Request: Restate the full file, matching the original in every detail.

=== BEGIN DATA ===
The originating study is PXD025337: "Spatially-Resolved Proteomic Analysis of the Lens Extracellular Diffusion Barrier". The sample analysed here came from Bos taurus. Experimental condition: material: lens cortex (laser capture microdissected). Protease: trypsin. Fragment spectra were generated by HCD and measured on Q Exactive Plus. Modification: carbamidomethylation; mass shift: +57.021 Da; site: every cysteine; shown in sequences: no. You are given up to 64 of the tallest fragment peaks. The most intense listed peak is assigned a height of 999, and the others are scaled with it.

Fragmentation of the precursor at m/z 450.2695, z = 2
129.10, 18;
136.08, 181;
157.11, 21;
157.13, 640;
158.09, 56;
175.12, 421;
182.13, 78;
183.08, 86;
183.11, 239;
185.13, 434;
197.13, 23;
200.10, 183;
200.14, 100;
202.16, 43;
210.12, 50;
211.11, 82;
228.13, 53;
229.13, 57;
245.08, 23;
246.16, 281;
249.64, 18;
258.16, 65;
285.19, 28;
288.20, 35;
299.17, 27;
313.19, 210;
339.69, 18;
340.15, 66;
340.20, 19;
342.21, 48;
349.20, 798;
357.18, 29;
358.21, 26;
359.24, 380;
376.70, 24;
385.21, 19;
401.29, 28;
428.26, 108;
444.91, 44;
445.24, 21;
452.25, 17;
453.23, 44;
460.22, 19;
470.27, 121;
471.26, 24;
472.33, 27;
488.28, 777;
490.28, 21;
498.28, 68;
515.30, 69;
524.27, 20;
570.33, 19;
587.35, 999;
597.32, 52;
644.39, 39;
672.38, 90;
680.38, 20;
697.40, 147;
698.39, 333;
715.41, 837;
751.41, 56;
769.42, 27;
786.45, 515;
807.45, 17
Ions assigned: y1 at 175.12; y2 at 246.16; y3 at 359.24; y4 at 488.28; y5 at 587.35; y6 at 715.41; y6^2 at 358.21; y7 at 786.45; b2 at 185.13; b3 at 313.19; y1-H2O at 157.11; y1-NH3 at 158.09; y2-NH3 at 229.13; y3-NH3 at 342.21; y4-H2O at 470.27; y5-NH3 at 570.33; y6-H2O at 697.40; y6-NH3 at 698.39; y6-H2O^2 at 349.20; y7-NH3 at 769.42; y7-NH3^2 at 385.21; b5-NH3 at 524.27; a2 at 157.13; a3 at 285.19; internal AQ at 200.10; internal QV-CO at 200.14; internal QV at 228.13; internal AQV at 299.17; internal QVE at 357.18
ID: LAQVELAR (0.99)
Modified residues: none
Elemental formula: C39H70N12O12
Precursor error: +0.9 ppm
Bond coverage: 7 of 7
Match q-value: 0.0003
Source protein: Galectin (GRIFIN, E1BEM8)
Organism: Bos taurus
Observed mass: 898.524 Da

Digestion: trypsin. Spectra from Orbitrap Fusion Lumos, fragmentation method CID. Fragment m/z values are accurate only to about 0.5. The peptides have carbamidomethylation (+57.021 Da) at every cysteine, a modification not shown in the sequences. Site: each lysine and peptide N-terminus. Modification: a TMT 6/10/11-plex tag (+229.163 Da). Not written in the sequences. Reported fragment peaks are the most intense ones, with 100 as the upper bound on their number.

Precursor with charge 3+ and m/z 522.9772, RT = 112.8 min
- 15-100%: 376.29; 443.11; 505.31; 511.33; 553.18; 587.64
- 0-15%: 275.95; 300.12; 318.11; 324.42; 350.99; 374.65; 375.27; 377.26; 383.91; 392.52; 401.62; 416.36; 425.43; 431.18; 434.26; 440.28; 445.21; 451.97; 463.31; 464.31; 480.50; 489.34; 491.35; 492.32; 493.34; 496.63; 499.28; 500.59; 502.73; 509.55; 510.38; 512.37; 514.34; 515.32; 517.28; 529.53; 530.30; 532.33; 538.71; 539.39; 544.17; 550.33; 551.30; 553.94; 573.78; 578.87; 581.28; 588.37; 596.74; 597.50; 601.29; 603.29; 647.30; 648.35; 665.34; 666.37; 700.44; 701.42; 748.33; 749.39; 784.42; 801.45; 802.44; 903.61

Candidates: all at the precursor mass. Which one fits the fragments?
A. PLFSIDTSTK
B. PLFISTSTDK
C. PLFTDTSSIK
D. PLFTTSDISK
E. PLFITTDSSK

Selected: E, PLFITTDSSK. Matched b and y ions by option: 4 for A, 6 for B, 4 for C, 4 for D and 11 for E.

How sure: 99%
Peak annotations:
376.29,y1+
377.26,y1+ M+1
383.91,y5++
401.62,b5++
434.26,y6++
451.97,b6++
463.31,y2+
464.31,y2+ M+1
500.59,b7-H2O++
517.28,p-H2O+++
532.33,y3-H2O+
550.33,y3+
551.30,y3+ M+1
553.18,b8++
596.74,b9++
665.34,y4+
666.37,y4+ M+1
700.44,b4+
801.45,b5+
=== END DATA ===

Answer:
The originating study is PXD025337: "Spatially-Resolved Proteomic Analysis of the Lens Extracellular Diffusion Barrier". The sample analysed here came from Bos taurus. Experimental condition: material: lens cortex (laser capture microdissected). Protease: trypsin. Fragment spectra were generated by HCD and measured on Q Exactive Plus. Modification: carbamidomethylation; mass shift: +57.021 Da; site: every cysteine; shown in sequences: no. You are given up to 64 of the tallest fragment peaks. The most intense listed peak is assigned a height of 999, and the others are scaled with it.

Fragmentation of the precursor at m/z 450.2695, z = 2
129.10, 18;
136.08, 181;
157.11, 21;
157.13, 640;
158.09, 56;
175.12, 421;
182.13, 78;
183.08, 86;
183.11, 239;
185.13, 434;
197.13, 23;
200.10, 183;
200.14, 100;
202.16, 43;
210.12, 50;
211.11, 82;
228.13, 53;
229.13, 57;
245.08, 23;
246.16, 281;
249.64, 18;
258.16, 65;
285.19, 28;
288.20, 35;
299.17, 27;
313.19, 210;
339.69, 18;
340.15, 66;
340.20, 19;
342.21, 48;
349.20, 798;
357.18, 29;
358.21, 26;
359.24, 380;
376.70, 24;
385.21, 19;
401.29, 28;
428.26, 108;
444.91, 44;
445.24, 21;
452.25, 17;
453.23, 44;
460.22, 19;
470.27, 121;
471.26, 24;
472.33, 27;
488.28, 777;
490.28, 21;
498.28, 68;
515.30, 69;
524.27, 20;
570.33, 19;
587.35, 999;
597.32, 52;
644.39, 39;
672.38, 90;
680.38, 20;
697.40, 147;
698.39, 333;
715.41, 837;
751.41, 56;
769.42, 27;
786.45, 515;
807.45, 17
Ions assigned: y1 at 175.12; y2 at 246.16; y3 at 359.24; y4 at 488.28; y5 at 587.35; y6 at 715.41; y6^2 at 358.21; y7 at 786.45; b2 at 185.13; b3 at 313.19; y1-H2O at 157.11; y1-NH3 at 158.09; y2-NH3 at 229.13; y3-NH3 at 342.21; y4-H2O at 470.27; y5-NH3 at 570.33; y6-H2O at 697.40; y6-NH3 at 698.39; y6-H2O^2 at 349.20; y7-NH3 at 769.42; y7-NH3^2 at 385.21; b5-NH3 at 524.27; a2 at 157.13; a3 at 285.19; internal AQ at 200.10; internal QV-CO at 200.14; internal QV at 228.13; internal AQV at 299.17; internal QVE at 357.18
ID: LAQVELAR (0.99)
Modified residues: none
Elemental formula: C39H70N12O12
Precursor error: +0.9 ppm
Bond coverage: 7 of 7
Match q-value: 0.0003
Source protein: Galectin (GRIFIN, E1BEM8)
Organism: Bos taurus
Observed mass: 898.524 Da

Digestion: trypsin. Spectra from Orbitrap Fusion Lumos, fragmentation method CID. Fragment m/z values are accurate only to about 0.5. The peptides have carbamidomethylation (+57.021 Da) at every cysteine, a modification not shown in the sequences. Site: each lysine and peptide N-terminus. Modification: a TMT 6/10/11-plex tag (+229.163 Da). Not written in the sequences. Reported fragment peaks are the most intense ones, with 100 as the upper bound on their number.

Precursor with charge 3+ and m/z 522.9772, RT = 112.8 min
- 15-100%: 376.29; 443.11; 505.31; 511.33; 553.18; 587.64
- 0-15%: 275.95; 300.12; 318.11; 324.42; 350.99; 374.65; 375.27; 377.26; 383.91; 392.52; 401.62; 416.36; 425.43; 431.18; 434.26; 440.28; 445.21; 451.97; 463.31; 464.31; 480.50; 489.34; 491.35; 492.32; 493.34; 496.63; 499.28; 500.59; 502.73; 509.55; 510.38; 512.37; 514.34; 515.32; 517.28; 529.53; 530.30; 532.33; 538.71; 539.39; 544.17; 550.33; 551.30; 553.94; 573.78; 578.87; 581.28; 588.37; 596.74; 597.50; 601.29; 603.29; 647.30; 648.35; 665.34; 666.37; 700.44; 701.42; 748.33; 749.39; 784.42; 801.45; 802.44; 903.61

Candidates: all at the precursor mass. Which one fits the fragments?
A. PLFSIDTSTK
B. PLFISTSTDK
C. PLFTDTSSIK
D. PLFTTSDISK
E. PLFITTDSSK

Selected: E, PLFITTDSSK. Matched b and y ions by option: 4 for A, 6 for B, 4 for C, 4 for D and 11 for E.

How sure: 99%
Peak annotations:
376.29,y1+
377.26,y1+ M+1
383.91,y5++
401.62,b5++
434.26,y6++
451.97,b6++
463.31,y2+
464.31,y2+ M+1
500.59,b7-H2O++
517.28,p-H2O+++
532.33,y3-H2O+
550.33,y3+
551.30,y3+ M+1
553.18,b8++
596.74,b9++
665.34,y4+
666.37,y4+ M+1
700.44,b4+
801.45,b5+